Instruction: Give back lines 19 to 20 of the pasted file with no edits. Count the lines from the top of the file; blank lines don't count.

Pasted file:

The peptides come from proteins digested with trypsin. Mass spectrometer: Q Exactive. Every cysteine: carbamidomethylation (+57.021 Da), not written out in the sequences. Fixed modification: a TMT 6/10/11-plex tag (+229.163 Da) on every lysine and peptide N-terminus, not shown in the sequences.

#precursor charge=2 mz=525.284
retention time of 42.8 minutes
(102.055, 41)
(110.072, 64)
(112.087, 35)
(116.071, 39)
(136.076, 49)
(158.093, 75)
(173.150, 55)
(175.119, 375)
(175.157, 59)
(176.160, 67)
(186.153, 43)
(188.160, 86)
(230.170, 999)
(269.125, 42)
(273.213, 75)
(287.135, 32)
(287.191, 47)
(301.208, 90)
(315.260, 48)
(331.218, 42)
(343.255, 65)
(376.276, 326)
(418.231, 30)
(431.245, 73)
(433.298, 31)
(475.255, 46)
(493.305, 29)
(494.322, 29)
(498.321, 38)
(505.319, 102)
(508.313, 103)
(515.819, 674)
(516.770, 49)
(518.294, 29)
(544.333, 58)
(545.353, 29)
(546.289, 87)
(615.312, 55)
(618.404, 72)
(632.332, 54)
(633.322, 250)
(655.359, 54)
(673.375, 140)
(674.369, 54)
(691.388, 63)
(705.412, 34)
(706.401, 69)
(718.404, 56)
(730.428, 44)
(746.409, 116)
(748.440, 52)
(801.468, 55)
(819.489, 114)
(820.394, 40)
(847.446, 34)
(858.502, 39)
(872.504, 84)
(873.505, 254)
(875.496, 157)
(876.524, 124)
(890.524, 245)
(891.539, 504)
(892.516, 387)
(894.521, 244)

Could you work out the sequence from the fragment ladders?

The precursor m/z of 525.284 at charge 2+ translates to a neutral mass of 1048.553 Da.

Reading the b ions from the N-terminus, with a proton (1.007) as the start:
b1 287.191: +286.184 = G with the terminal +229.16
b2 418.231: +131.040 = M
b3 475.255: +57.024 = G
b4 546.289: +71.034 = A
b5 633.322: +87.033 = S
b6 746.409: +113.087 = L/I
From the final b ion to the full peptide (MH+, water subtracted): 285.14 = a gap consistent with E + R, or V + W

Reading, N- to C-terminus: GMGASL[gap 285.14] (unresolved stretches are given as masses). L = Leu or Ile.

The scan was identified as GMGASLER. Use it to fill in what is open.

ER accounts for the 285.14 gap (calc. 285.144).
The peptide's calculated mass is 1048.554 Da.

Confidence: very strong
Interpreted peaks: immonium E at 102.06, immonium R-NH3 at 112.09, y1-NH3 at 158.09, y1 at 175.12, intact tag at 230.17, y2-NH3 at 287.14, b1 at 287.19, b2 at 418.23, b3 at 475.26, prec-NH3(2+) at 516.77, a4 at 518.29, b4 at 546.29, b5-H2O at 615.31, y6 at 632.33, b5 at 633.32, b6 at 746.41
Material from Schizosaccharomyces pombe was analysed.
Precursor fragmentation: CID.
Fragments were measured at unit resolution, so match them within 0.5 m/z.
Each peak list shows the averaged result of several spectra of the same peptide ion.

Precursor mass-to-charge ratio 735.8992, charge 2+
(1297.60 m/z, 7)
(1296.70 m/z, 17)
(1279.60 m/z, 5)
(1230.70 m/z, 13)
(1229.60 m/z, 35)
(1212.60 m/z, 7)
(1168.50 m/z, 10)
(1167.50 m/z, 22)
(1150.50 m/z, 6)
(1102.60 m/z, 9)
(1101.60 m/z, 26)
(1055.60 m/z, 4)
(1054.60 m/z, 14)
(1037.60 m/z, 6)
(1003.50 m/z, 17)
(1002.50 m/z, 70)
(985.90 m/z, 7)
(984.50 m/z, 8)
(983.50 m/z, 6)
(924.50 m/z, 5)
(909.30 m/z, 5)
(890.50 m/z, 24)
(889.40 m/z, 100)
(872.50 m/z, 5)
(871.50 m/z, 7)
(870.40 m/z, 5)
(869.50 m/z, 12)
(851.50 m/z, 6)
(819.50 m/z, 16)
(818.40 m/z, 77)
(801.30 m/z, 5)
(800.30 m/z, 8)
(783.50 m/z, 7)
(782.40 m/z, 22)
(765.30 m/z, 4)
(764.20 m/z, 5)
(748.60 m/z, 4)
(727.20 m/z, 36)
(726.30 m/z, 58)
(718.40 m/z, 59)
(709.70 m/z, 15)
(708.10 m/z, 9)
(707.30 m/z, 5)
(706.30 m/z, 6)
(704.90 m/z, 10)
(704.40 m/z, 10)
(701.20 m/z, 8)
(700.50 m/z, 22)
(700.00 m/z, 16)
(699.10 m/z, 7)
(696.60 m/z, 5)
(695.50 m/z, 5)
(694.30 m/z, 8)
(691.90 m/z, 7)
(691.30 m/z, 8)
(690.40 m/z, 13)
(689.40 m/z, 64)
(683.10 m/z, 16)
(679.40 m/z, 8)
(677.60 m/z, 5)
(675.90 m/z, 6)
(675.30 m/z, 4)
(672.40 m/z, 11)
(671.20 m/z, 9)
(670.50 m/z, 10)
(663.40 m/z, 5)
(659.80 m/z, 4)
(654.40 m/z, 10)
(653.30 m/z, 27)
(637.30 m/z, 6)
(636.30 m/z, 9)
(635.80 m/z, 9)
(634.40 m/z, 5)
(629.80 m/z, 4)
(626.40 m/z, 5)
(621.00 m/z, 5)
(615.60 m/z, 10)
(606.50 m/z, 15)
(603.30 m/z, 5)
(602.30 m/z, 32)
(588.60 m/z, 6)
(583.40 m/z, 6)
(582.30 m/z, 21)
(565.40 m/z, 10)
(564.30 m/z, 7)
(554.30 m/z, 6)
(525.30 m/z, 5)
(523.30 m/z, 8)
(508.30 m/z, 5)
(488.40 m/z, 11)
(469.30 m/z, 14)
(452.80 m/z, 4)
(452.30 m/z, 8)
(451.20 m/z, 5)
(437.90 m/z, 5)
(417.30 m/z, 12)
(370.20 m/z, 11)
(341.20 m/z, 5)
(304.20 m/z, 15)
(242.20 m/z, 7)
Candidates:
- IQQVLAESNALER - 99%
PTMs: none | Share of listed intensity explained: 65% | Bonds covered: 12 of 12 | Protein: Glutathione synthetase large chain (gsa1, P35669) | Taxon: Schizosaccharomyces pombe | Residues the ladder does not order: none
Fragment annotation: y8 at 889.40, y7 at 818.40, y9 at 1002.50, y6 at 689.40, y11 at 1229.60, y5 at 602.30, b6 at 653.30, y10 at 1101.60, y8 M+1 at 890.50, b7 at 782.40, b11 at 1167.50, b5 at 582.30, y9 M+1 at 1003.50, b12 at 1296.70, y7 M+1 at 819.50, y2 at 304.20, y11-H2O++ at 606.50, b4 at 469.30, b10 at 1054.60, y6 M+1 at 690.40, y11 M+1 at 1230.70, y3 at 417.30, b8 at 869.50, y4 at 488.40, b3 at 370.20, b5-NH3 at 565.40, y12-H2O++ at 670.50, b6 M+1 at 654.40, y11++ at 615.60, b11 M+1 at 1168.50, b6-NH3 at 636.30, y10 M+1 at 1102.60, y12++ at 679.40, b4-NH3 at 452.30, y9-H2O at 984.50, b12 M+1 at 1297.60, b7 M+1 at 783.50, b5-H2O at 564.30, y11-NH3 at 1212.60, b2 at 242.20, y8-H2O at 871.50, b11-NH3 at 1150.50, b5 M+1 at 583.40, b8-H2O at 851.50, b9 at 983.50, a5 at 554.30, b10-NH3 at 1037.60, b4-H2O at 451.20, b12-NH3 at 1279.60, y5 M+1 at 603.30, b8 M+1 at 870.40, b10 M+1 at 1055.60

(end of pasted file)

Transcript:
(287.135, 32)
(287.191, 47)